Lozano-Hemmer, for instance, recommends the creation of a presentation box. It is here that the artist places all material associated with the work – the flash drive, the documentation, the user manual, the toolkit, and any spare equipment. By packaging up the work for the collector, the artist ensures that there is a physical transaction that takes place. Lozano-Hemmer also emphasises the importance of the certificate of authenticity, which is described by the artist as ‘the tradable commodity’. As a result, both the economic value and the ownership of the piece reside in the certificate. Lozano-Hemmer observes that ‘if you do not have this certificate the piece you have is completely worthless,’ noting that it is this ‘that you keep in the safety deposit box as it is completely irreproducible.’ Interestingly, Lozano-Hemmer is issuing certificates retroactively. Indicating that despite having been a practising artist for over twenty years, only recently has he begun to satisfy this requirement of the art market.
The importance of the contract is also highlighted by Lozano-Hemmer, since with technology-engaged art the collector acquires a number of obligations. Say, for instance, you were the collector of Synaptic Caguamas, which was sold at Phillips, New York for US$118,750 in 2015 [Figure 10]. By purchasing this work you would become responsible for keeping the work alive. As the collector you, or your nominated technician, would have signed a document on installation that declared ‘the work has been installed to [your] liking, [and] that [you] received training on the operation, maintenance and preservation of the piece’. You would also be provided with the ‘Mean Time Between Failure’ – here the artist provides, to the best of their knowledge, the likely amount of time it will take for the piece to break. The artist is effectively providing the work with a life expectancy. This ‘spirit of giving the collector all schematics, software, and code, plus the training, spare parts and manuals’ results in the artist ‘delegating conservation’ to the individual or institution acquiring the work.
This transferral of care, where the artist almost seems to unburden himself of the work, can also be noted in the practice of Rozendaal. Rozendaal’s web-based works have been widely collected and he has successfully developed a strategy for selling his websites as unique art objects. However, unlike Lozano-Hemmer, who maintains a physical transaction, Rozendaal ensures that his work remains on the network. When acquiring a Rozendaal, what the collector is sold is the domain name. A domain name is one of the few things in the digital world that is unique and, as a result, this allows web-based works to become commodities, since they, by their nature, are one-of-a-kind. Previously, part of the sale had involved a ‘physical’ element, as had been the case in the sale of Davis’ The Sentence. Rozendaal had printed off the contract and provided the collector with a backup disc containing the source files [Figure 11].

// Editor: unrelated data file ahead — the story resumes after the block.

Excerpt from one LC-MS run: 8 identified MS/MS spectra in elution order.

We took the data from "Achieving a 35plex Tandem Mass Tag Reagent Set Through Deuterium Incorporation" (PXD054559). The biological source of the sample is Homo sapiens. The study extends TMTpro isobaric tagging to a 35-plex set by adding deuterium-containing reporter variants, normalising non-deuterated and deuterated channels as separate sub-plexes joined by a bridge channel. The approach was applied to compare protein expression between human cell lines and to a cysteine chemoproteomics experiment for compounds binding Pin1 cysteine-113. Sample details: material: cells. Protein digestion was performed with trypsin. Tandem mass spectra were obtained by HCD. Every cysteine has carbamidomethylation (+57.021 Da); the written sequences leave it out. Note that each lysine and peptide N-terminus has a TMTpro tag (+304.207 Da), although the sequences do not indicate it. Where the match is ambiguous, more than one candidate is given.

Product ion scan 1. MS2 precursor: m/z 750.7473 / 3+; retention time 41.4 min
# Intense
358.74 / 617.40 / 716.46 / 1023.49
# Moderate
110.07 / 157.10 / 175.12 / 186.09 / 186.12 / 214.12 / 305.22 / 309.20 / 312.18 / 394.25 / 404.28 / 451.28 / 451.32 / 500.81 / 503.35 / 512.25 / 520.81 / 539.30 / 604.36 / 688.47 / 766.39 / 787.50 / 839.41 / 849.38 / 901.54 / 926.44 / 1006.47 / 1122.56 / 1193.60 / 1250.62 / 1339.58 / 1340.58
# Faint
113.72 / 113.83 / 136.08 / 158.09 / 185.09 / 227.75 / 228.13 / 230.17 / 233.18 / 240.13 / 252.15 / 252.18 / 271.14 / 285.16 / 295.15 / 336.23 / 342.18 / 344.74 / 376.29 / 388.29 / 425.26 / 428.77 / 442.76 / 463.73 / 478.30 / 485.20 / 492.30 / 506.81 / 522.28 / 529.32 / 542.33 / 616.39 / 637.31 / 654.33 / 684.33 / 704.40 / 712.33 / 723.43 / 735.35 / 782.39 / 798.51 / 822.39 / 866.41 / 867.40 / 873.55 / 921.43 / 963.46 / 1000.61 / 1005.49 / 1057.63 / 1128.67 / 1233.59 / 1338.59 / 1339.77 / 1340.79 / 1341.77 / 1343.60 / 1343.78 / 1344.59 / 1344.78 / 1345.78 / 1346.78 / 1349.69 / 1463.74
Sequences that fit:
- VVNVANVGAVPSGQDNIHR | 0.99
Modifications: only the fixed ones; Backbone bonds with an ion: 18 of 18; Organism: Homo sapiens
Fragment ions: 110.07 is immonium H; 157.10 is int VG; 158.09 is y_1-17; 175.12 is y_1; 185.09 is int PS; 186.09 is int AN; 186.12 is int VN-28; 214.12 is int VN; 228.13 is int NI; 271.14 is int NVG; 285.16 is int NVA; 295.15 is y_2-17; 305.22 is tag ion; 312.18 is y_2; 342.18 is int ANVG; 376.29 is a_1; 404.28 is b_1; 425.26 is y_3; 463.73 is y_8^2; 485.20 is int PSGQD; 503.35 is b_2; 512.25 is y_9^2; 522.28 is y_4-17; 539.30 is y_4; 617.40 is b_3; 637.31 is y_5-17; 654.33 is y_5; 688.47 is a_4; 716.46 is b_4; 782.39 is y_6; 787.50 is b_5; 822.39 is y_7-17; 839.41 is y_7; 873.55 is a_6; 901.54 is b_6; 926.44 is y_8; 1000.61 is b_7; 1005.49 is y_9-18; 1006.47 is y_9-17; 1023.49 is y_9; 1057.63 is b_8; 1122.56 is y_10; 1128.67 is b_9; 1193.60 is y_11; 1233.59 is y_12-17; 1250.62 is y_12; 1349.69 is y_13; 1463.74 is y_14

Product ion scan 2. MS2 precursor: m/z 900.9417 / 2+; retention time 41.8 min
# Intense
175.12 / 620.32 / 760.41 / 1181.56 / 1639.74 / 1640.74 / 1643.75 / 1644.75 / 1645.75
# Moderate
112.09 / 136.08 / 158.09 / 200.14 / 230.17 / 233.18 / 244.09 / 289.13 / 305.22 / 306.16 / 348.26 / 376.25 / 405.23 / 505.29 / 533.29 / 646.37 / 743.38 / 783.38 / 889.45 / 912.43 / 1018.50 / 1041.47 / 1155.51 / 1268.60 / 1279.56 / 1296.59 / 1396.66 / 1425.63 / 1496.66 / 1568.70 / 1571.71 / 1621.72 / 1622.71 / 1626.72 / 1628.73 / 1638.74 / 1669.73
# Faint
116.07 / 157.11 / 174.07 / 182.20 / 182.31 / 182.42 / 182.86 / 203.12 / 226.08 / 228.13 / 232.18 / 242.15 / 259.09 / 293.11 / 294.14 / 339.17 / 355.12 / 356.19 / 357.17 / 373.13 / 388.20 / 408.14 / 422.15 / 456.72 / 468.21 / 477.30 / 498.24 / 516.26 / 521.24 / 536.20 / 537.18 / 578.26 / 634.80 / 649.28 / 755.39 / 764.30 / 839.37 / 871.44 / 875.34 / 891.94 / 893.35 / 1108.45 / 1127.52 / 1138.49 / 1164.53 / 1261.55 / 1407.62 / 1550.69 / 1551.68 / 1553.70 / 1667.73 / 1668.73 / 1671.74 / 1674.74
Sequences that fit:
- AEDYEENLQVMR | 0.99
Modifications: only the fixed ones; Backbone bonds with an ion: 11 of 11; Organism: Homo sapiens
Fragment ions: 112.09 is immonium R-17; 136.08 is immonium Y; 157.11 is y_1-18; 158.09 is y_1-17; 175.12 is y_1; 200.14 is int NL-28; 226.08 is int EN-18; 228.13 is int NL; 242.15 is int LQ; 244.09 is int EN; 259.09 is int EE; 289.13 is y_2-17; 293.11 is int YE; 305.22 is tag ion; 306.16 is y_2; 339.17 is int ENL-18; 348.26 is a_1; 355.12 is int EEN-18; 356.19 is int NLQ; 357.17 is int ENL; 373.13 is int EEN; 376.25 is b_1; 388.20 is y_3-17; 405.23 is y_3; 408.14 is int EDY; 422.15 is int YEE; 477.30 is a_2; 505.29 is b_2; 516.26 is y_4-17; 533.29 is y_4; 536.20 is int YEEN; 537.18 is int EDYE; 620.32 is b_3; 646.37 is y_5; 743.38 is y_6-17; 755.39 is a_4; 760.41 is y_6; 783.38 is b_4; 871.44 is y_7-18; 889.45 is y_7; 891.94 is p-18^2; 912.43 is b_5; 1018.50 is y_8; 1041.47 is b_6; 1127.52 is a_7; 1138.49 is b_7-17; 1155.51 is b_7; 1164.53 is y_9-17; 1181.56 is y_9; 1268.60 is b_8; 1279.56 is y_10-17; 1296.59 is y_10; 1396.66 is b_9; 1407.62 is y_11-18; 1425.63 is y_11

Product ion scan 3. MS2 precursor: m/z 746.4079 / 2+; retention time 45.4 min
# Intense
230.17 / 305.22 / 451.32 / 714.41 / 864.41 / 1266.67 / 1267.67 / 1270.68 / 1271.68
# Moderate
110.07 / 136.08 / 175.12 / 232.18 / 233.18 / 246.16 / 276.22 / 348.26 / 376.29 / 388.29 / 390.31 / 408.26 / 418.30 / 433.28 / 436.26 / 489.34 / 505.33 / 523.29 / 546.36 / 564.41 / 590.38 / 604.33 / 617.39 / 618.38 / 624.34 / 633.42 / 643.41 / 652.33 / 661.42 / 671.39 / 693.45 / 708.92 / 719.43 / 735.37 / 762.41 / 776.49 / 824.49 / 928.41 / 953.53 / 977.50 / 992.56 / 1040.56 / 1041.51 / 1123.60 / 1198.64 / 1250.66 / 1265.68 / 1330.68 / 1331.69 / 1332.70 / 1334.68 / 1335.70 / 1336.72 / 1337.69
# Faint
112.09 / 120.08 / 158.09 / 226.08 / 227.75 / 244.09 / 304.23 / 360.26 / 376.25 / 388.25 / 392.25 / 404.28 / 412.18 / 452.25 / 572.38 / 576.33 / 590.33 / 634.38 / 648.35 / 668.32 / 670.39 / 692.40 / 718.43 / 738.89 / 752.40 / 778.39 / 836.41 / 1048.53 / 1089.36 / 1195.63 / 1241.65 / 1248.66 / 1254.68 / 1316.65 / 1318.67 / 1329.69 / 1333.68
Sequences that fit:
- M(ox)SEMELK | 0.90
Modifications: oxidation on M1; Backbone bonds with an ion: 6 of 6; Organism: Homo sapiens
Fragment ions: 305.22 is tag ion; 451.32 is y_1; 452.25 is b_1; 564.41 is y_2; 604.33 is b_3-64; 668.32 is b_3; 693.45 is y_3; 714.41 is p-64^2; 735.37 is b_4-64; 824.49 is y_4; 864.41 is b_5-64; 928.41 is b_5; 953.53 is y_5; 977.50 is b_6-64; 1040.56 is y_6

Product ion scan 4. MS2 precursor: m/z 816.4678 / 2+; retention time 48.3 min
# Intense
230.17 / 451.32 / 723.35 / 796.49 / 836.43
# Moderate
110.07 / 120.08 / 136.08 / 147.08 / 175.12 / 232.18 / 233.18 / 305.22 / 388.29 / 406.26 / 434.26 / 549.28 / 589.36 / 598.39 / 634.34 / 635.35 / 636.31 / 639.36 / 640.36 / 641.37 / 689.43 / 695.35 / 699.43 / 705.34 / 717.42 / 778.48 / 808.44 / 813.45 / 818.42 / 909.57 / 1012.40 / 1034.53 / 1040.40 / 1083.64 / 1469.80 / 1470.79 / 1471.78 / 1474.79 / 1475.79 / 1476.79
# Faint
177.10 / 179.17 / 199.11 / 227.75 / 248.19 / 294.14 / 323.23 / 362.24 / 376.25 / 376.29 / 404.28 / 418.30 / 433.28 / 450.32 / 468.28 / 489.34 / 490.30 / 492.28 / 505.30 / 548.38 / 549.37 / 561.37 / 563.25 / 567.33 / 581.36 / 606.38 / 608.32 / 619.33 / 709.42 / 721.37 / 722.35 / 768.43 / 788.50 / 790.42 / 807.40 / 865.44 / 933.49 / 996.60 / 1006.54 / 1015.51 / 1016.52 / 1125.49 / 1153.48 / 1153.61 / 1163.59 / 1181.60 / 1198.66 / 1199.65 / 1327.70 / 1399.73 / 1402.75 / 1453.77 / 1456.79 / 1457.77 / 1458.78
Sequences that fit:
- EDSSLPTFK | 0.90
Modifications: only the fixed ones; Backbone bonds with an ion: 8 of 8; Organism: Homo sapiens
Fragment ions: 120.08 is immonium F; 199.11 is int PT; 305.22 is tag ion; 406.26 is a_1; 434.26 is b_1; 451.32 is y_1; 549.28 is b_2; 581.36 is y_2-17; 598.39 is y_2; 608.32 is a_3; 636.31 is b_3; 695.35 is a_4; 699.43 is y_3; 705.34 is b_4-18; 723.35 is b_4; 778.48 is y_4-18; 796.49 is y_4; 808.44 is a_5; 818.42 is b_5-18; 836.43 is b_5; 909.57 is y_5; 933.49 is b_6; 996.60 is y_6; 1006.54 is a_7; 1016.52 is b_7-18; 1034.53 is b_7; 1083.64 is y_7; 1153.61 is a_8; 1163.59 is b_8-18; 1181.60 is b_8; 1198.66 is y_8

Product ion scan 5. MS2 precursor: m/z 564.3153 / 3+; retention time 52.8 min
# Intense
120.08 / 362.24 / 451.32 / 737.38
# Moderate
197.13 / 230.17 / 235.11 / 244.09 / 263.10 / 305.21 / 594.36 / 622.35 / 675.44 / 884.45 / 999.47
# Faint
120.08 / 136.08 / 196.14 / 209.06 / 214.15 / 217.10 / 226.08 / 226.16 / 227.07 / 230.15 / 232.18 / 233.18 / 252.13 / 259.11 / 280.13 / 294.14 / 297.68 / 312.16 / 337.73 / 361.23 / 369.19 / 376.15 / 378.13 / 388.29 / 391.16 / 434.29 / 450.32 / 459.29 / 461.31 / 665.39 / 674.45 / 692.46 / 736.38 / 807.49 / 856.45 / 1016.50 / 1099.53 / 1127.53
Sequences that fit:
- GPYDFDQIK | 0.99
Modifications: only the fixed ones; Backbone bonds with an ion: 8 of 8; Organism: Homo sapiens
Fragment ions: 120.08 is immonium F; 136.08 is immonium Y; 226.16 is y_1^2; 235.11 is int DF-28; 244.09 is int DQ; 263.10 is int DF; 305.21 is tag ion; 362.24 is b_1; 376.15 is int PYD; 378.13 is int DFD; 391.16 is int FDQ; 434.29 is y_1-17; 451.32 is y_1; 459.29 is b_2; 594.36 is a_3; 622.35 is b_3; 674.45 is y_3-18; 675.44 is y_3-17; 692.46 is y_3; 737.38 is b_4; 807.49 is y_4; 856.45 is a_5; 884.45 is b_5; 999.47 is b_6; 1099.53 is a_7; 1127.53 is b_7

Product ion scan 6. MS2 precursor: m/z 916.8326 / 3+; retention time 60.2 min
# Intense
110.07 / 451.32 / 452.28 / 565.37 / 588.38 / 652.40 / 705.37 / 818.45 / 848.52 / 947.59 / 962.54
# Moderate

However, the whole process now takes place online – a digitally signed PDF certificate of authenticity is provided and the artist emails over the files. Integral to the sale is the Art Website Sales Contract [Figure 12] and it is here that the obligations of the collector are laid out. These are:
- OWNER will annually renew the domain name, so that ARTWORK will remain continuously accessible.
- OWNER will keep the website online and completely accessible to the public [Appendix B].
Unlike a traditional art object, where there are few restrictions on what you can do with the piece, when you acquire a Rozendaal you are contractually obliged to ensure that the work remains on public view [Appendix B]. Why then would you want to purchase a work of art that is already publicly accessible.
Despite Rozendaal’s practice being publicly accessible, his work has been integrated into the main contemporary art market. Last year, represented by Upstream Gallery, Rozendaal took part in the Armory Show. Here, http://www.softslow.com [Figure 13] was presented on vertically orientated digital monitors, and priced at $7,500, while remaining accessible to anyone via the Internet.  When purchased, the owner’s name is incorporated into the domain name – which acts as both the location and the title of the work. In www.likethisforever.com [Figure 14], which was acquired by the Allen & Overy Collection, their name replaces that of Rozendaal’s in the browser tab. So while this work, along with www.neogeocity.com, www.noifyes.com and www.everythingalwayseverywhere.com, are all privately collected, the work remains accessible to anyone who knows the location of the work. All that changes as a result of the transferal of ownership is the collector’s name replaces that of the artist on the browser tab. It is this, your acknowledged association with the work and your unlimited access to it, which is being purchased.
A phenomenon that has been associated principally with the music and film industry, the proliferation of sites like YouTube and Spotify has encouraged a culture of free streaming. Unlimited and uninterrupted access is what people are willing to purchase. The platforms that have developed to support digital artists are battling with the same dichotomy of access versus ownership.
‘Collection Crisis’ from Charlotte Lee’s Dealing the Digital: How Bits and Bytes became Art Objects (2016)